Loading

The Gare St-Lazare

Claude Monet1877

The National Gallery, London

The National Gallery, London

After his return to France from London, Monet lived from 1871-78 at Argenteuil, on the Seine near Paris. In January 1877 he rented a small flat and a studio near the Gare St-Lazare, and in the third Impressionist exhibition which opened in April of that year, he exhibited seven canvases of the railway station.

This painting is one of four surviving canvases representing the interior of the station. Trains and railways had been depicted in earlier Impressionist works (and by Turner in his 'Rain, Steam and Speed'), but were not generally regarded as aesthetically palatable subjects.

Monet's exceptional views of the Gare St-Lazare resemble interior landscapes, with smoke from the engines creating the same effect as clouds in the sky. Swift brushstrokes indicate the gleaming engines to the right and the crowd of passengers on the platform.

Show lessRead more

Details

  • Title: The Gare St-Lazare
  • Creator: Claude Monet
  • Date Created: 1877
  • Physical Dimensions: 54.3 x 73.6 cm
  • Type: Painting
  • Medium: Oil on canvas
  • School: French
  • More Info: Explore the National Gallery’s paintings online
  • Inventory number: NG6479
  • Artist Biography: Born in Paris, the son of a grocer, Monet grew up in Le Havre. Contact with Eugène Boudin in about 1856 introduced Monet to painting from nature. He was in Paris in 1859 and three years later he entered the studio of Charles Gleyre, where he met Pierre-Auguste Renoir, Alfred Sisley and Frédéric Bazille. Edouard Manet was an influence on his figure compositions of the 1860s, while the informal style of his later landscapes originated in works such as 'Bathers at La Grenouillère', painted in 1869 when Monet worked with Renoir at Bougival. Monet was the leading French Impressionist landscape painter. Like Camille Pissarro and Charles-François Daubigny, Monet moved to London during the Franco-Prussian war (1870-1). After his return to France he lived at Argenteuil (1871-8). He exhibited in most of the Impressionist exhibitions, beginning in 1874, where the title of one of his paintings led to the naming of the movement. A period of travel followed in the 1880s, and in 1883 he acquired a property at Giverny, north-west of Paris. Thereafter Monet concentrated on the production of the famous series showing a single subject in different lighting conditions, including poplars, haystacks, Rouen Cathedral, and his own garden at Giverny.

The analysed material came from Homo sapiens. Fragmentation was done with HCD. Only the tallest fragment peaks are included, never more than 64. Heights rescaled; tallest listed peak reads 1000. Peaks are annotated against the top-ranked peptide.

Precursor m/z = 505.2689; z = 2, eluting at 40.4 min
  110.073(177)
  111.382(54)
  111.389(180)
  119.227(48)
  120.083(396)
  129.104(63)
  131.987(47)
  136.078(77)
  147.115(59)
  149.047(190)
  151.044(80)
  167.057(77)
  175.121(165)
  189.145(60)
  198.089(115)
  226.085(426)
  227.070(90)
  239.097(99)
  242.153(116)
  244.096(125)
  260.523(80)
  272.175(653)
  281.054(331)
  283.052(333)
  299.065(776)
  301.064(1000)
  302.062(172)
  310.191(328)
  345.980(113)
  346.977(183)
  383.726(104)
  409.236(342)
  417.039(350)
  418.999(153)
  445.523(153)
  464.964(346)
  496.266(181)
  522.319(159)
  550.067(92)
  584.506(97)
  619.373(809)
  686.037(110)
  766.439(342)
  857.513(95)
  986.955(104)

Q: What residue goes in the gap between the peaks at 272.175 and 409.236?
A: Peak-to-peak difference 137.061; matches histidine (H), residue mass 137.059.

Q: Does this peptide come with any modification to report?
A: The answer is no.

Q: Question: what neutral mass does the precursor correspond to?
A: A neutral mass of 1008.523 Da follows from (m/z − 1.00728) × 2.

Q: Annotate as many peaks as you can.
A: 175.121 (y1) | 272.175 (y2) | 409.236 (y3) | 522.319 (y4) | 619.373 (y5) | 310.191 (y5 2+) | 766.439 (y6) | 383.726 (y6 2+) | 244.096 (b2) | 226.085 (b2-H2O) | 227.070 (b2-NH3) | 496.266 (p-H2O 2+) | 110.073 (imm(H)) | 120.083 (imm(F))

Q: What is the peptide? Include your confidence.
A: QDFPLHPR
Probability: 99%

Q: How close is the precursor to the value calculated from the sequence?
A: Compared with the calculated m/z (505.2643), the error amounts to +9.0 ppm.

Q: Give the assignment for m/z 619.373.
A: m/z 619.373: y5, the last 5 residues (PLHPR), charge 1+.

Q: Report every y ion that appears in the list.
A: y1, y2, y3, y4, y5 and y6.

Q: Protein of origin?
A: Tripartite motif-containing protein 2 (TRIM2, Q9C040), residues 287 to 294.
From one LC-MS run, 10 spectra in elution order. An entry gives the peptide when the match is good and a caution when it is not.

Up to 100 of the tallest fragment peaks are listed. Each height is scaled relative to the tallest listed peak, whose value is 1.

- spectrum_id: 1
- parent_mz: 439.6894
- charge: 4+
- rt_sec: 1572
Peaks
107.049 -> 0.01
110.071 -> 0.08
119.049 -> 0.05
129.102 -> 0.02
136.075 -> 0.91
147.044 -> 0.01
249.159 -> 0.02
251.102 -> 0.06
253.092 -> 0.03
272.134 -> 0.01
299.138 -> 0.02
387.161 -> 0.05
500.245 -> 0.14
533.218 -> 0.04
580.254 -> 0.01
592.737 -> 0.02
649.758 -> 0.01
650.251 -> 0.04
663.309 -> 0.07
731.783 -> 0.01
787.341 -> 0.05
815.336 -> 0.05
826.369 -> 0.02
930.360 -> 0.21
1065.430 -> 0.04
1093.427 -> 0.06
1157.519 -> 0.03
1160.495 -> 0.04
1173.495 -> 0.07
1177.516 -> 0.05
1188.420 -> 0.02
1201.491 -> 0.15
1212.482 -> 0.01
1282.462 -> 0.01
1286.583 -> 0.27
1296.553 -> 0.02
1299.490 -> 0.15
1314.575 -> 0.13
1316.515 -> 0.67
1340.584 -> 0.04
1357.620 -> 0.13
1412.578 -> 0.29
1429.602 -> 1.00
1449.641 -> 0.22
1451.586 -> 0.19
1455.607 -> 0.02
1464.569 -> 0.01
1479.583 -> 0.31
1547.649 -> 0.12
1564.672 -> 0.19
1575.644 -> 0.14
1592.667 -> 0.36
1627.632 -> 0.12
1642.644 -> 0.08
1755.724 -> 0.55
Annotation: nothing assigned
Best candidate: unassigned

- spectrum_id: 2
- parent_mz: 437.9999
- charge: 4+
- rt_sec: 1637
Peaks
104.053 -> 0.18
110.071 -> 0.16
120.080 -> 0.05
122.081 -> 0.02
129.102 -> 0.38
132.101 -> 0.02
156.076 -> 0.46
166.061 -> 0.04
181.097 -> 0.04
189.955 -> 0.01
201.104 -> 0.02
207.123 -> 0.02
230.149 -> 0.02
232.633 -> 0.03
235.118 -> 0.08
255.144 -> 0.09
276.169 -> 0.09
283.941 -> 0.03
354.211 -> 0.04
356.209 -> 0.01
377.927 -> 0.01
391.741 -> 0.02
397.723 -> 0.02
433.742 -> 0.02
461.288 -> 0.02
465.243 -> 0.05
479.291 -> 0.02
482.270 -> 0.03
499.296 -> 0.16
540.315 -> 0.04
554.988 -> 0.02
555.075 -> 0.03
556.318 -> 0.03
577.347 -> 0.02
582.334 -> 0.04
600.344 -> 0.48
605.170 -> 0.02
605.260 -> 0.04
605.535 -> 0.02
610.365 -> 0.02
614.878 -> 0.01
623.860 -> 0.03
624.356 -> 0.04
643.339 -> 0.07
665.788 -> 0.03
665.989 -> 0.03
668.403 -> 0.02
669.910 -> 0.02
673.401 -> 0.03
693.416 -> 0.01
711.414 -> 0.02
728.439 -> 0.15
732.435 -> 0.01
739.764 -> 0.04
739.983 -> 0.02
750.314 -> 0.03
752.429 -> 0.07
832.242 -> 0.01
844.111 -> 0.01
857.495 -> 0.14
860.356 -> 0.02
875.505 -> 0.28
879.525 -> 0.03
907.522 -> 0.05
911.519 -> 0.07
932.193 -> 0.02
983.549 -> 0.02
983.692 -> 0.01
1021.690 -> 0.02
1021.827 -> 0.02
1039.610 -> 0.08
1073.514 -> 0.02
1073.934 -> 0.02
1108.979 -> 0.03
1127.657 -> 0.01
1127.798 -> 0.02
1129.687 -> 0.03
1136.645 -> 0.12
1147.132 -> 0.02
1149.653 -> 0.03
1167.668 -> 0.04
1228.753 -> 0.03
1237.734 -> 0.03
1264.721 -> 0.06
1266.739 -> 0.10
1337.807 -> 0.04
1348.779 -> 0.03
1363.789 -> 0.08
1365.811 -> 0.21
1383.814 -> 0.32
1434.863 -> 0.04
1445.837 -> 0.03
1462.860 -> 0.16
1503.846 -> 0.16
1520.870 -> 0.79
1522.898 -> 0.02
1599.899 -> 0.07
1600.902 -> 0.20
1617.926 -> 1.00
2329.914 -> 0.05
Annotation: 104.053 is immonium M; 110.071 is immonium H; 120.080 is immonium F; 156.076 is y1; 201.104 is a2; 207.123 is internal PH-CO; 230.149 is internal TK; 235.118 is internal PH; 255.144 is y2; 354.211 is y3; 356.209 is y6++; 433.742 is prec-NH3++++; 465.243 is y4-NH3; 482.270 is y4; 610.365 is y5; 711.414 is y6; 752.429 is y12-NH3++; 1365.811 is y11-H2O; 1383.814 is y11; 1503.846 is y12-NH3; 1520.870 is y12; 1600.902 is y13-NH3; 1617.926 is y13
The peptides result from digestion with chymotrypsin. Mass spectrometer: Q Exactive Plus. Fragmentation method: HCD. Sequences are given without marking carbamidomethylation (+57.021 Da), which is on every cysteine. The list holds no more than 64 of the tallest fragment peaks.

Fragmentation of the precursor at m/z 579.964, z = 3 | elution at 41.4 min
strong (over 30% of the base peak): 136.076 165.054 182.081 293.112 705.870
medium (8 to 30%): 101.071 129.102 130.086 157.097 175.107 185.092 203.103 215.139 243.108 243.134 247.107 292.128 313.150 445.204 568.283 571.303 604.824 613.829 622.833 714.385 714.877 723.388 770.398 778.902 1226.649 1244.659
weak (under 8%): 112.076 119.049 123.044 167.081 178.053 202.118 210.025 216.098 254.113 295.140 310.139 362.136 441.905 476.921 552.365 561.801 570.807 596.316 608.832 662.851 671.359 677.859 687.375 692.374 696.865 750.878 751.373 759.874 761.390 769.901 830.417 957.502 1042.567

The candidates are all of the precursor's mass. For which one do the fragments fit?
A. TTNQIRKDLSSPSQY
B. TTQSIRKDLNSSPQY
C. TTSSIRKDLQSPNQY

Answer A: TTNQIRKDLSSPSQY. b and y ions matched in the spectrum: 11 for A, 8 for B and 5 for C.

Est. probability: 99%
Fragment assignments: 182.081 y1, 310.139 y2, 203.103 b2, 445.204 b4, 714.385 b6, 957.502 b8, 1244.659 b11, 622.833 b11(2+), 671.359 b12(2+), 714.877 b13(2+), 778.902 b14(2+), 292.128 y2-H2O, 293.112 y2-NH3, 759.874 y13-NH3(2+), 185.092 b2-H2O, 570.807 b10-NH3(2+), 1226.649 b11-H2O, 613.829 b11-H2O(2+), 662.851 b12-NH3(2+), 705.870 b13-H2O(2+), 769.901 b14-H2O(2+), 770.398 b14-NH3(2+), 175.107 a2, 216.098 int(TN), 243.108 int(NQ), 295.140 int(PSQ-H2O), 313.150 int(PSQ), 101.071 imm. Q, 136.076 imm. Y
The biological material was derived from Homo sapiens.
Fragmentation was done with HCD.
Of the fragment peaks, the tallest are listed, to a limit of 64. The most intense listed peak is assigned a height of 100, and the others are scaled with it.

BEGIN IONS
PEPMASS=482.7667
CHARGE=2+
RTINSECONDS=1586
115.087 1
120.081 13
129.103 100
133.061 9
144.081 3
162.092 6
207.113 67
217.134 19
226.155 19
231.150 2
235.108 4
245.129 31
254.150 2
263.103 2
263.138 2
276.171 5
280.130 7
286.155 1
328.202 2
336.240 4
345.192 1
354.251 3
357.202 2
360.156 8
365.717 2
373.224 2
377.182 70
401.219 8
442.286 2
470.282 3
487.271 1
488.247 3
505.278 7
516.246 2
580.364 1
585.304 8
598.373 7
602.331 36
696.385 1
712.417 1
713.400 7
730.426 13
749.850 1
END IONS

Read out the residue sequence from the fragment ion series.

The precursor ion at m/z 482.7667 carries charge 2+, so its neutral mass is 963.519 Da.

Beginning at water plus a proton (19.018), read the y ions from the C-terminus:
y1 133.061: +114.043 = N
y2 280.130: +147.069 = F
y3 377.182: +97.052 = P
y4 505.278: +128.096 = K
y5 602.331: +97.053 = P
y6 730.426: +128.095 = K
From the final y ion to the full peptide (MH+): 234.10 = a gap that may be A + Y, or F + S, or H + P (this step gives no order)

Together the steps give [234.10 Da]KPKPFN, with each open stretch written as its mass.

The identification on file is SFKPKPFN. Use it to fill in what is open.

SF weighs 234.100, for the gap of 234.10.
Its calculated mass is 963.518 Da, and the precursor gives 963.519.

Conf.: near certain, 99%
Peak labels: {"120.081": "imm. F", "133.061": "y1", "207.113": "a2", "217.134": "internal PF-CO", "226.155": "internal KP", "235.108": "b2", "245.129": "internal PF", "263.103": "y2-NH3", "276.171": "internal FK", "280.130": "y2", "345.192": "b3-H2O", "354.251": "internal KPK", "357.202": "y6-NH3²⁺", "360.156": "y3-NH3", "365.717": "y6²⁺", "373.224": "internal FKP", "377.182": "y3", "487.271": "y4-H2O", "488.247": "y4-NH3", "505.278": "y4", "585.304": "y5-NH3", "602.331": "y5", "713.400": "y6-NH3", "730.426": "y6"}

• Acquisition Credit: Bought, 1982

Recommended

Translate with Google
Home
Explore
Nearby
Profile